I work for InterVarsity Christian Fellowship at Arizona State University (InterVarsity is a ministry to college students).  My job is highly relational and highly administrative.  For all the face time I get with students, there is a lot of planning, calling, emailing, and prepping.  I dislike administrative work immensely.  It’s hard for me.  During last school year, there were many times I would be planning for a leadership meeting and feel stuck, at a loss for where to go next in the planning process.  Then I’d feel silly and slightly ashamed that something so (seemingly) trivial could cause me such duress.  I was sitting at my computer one afternoon planning for a few meetings I had that week as well as drafting a talk I was giving soon.  I switched from project to project writing a few words here and there but, getting bored and distracted, anxiety creeping in, I was feeling terrible that I was so bad at my job.  When my wife came home and asked how my day was, I was so mad at myself for being a captive to administration that I didn’t want to share with her.

Am I really poor if I get anxious because of administrative tasks?  Isn’t that belittling the issue compared to the suffering of so many?  Isn’t this just a silly, trivial story?  In light of the extreme examples of poverty around us, we have to ask where is the threshold when our suffering “makes the cut” and God sees our impoverished state?  What does Jesus have to say about my administrative challenges?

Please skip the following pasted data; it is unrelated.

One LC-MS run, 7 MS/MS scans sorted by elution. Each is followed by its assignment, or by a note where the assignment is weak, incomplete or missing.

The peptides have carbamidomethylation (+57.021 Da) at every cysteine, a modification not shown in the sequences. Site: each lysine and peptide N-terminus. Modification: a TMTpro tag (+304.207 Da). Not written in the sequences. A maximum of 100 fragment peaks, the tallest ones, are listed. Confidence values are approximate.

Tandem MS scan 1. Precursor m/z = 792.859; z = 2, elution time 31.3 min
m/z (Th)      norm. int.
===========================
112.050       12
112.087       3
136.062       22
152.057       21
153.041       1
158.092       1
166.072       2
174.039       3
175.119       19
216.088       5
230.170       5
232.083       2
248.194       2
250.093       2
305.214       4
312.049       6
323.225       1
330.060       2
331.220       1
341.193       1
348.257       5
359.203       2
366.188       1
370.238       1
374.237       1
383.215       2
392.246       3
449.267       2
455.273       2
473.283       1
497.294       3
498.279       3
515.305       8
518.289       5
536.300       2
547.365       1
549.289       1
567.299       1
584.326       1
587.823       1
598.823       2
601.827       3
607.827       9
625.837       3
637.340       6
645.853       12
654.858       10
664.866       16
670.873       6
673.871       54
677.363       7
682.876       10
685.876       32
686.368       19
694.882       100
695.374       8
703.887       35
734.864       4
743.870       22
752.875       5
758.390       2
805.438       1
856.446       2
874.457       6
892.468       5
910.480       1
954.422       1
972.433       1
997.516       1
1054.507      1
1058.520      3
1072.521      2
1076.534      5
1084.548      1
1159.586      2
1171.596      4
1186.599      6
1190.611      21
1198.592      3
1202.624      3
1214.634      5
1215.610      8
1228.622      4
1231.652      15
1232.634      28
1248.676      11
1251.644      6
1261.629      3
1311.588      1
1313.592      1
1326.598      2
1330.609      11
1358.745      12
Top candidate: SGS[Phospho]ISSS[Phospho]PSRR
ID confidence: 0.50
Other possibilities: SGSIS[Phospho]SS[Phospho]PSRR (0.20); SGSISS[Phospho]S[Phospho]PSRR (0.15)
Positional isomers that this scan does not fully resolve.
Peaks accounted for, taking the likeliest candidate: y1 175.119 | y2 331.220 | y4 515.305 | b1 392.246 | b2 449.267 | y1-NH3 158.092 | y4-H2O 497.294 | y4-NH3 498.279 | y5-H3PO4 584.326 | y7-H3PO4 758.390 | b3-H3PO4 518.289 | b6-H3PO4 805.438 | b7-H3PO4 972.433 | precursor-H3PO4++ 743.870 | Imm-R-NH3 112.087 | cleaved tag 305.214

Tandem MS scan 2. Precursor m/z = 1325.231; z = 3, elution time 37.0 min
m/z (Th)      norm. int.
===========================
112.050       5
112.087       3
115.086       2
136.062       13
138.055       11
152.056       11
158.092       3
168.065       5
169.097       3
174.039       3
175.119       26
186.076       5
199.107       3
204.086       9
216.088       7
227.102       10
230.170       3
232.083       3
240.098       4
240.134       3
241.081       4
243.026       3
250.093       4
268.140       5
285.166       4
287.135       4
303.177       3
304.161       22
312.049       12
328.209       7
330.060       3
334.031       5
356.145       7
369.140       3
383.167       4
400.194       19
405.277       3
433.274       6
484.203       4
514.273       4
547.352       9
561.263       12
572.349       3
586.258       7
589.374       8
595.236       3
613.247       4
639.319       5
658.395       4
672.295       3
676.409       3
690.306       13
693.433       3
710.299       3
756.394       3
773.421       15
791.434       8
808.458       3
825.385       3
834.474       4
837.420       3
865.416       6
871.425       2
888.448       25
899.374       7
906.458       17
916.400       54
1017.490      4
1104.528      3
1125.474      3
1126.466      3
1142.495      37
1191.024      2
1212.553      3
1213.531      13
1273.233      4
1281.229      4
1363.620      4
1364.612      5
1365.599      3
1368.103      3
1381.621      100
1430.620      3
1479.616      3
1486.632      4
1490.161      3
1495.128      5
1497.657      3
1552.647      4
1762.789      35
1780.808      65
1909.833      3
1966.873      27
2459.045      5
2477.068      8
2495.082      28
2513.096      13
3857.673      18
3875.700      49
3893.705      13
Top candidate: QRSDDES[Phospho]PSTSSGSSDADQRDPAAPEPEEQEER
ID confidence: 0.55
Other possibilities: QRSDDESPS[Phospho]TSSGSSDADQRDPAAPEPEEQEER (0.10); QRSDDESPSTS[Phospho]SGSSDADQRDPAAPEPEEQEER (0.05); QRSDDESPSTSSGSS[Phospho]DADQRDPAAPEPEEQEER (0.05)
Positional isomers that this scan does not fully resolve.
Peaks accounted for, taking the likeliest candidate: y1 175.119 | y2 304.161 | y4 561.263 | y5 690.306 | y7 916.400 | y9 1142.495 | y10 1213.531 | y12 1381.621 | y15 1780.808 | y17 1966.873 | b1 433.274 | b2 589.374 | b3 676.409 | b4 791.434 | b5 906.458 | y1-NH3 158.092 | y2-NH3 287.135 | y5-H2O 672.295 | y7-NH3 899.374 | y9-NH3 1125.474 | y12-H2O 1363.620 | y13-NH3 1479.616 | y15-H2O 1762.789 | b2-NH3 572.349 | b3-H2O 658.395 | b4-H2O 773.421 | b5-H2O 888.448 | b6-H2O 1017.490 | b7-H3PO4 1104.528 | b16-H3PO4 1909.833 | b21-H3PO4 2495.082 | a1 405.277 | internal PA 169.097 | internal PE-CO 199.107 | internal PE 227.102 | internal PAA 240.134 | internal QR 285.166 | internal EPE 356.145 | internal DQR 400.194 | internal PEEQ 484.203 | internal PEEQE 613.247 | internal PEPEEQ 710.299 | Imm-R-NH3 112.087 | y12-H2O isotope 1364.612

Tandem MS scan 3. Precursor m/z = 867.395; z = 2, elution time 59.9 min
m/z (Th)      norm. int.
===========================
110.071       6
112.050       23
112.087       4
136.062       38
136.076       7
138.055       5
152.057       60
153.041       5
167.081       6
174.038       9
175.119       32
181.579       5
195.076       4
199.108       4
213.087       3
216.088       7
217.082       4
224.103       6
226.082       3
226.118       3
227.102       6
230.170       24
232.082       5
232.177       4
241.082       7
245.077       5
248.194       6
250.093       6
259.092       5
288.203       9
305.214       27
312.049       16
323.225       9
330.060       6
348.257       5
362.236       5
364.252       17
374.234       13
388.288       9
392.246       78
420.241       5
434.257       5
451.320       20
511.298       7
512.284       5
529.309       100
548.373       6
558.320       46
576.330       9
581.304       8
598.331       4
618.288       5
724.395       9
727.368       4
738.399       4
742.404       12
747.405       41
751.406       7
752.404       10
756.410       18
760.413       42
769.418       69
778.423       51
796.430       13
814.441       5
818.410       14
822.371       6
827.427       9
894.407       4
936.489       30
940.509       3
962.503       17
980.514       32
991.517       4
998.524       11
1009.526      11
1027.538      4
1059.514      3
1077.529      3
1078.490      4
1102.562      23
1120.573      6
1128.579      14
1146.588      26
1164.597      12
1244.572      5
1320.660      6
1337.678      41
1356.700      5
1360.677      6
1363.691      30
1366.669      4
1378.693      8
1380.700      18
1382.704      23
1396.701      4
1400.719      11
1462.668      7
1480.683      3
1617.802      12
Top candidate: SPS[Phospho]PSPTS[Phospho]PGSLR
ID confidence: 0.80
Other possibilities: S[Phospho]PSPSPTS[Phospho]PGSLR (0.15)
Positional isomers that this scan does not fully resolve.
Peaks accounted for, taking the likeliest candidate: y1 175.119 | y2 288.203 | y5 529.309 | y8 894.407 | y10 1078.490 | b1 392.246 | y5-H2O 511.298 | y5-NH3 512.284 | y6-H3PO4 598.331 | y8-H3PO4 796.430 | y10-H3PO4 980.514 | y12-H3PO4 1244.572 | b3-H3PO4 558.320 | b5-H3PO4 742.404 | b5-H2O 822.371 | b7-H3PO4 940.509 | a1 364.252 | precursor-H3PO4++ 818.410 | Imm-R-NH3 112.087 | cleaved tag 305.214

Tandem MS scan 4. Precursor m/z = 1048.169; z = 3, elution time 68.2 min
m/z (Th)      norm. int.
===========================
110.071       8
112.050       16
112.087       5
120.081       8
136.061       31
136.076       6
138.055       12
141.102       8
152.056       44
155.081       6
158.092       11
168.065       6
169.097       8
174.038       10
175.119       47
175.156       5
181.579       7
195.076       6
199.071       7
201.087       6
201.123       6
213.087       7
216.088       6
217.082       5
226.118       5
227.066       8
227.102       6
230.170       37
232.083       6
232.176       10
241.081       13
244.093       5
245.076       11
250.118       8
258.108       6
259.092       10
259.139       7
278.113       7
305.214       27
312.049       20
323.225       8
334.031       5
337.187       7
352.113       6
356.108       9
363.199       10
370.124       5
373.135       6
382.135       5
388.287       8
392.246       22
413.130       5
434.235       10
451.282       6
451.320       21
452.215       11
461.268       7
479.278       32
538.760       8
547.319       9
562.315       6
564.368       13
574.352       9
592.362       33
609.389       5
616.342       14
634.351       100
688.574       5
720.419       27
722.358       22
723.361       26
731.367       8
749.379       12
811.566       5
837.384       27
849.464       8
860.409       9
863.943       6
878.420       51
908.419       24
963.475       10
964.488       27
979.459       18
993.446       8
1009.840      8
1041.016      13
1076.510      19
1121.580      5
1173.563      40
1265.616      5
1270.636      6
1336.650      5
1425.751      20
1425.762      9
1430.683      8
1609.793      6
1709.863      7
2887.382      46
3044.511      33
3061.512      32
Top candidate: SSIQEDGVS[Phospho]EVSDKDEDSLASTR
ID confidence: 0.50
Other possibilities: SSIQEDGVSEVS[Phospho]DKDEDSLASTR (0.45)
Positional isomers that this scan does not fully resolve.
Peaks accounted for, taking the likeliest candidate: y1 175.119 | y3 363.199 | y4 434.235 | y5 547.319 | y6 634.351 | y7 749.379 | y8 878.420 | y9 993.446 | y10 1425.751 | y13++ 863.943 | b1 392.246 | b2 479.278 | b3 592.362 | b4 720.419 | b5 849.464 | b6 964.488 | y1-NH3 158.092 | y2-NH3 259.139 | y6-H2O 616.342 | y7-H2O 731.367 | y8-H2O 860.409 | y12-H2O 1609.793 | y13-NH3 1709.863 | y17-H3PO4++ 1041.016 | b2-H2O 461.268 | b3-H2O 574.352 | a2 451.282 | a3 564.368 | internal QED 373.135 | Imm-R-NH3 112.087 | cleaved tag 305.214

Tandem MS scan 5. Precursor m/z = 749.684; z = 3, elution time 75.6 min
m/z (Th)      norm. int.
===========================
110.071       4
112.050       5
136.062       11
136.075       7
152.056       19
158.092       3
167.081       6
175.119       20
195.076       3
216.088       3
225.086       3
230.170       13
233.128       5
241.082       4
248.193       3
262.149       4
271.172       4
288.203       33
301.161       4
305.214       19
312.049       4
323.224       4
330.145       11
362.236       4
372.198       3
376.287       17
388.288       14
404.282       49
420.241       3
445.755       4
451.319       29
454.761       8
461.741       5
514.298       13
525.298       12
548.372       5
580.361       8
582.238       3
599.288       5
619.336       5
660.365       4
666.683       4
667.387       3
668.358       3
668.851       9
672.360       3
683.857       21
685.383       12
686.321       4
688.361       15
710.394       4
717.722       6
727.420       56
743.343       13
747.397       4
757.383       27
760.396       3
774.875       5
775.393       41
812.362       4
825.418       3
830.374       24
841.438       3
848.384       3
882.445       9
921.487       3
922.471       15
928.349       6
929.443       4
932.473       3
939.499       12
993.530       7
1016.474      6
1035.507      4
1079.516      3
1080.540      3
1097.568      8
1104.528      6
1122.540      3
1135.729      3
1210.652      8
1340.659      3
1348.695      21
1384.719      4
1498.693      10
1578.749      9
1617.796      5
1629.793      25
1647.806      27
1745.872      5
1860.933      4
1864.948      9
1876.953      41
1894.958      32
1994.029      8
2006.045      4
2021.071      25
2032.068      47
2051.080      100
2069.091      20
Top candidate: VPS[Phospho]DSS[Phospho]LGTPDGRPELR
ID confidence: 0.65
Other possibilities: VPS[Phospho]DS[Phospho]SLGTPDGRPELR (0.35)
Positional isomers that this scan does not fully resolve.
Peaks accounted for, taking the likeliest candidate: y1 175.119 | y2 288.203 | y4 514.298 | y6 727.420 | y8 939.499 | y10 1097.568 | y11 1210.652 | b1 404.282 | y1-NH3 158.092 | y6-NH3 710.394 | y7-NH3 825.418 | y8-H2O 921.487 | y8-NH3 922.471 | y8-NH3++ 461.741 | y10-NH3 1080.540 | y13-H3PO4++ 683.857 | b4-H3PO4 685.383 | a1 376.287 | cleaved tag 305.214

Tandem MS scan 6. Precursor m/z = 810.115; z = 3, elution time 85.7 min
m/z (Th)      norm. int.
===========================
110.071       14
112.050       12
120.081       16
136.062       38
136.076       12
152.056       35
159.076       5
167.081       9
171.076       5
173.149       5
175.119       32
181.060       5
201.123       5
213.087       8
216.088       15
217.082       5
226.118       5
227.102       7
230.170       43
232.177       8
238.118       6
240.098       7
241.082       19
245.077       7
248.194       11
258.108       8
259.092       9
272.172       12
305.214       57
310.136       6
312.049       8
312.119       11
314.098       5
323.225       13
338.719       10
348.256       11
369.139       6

Well, if our definition of poverty is being unable to cope with life, then yes, I am in poverty and you are too if you’re honest.  I was left defeated, ashamed, and feeling lost by my Gmail inbox.  As embarrassing as that is, it’s true.  There are countless other examples from our lives than can be identified as poverty; some are just acknowledged more by society.  If Jesus recognizes a wide range of impoverished people, how does he respond to them?  If you, like me, find yourself unable to cope with life, what does that mean for us as followers of Jesus?

In Luke, Jesus quotes Isaiah 60 to begin his ministry: “The Spirit of the Lord God is upon me, because the Lord has anointed me to bring good news to the poor.”  He goes on to say that he will heal the broken, and free the captives.  Jesus came for the poor, specifically to heal and set free.  If we don’t count ourselves among the poor, can we experience this transformation?  I did tell my wife that I had looked at my computer for three and a half hours that afternoon but got no work done at all.  In admitting my need, I allowed Jesus to begin the process of transformation.

What happens then, after Jesus the doctor has begun his healing work?  Isaiah goes on to say that those healed and set free were transformed so “that they may be called oaks of righteousness” and that “they shall repair the ruined cities.”  When I am in the midst of my poverty, all I can think about is getting by; my goal is the bare minimum.  All God thinks about when I’m in the midst of my poverty is all he wants me to become. God turns those who were broken into mighty oaks, deeply rooted and able to stand on their own. He turns former prisoners into artists: the repairers of ruined cities. We are not healed so we can limp around, barely functioning; we are healed so we can be as sturdy as a mighty oak.  We aren’t set free so we can get by; we are set free to create. These pictures, echoing from the creation story, show a God who can transform the poor into a blessing for others.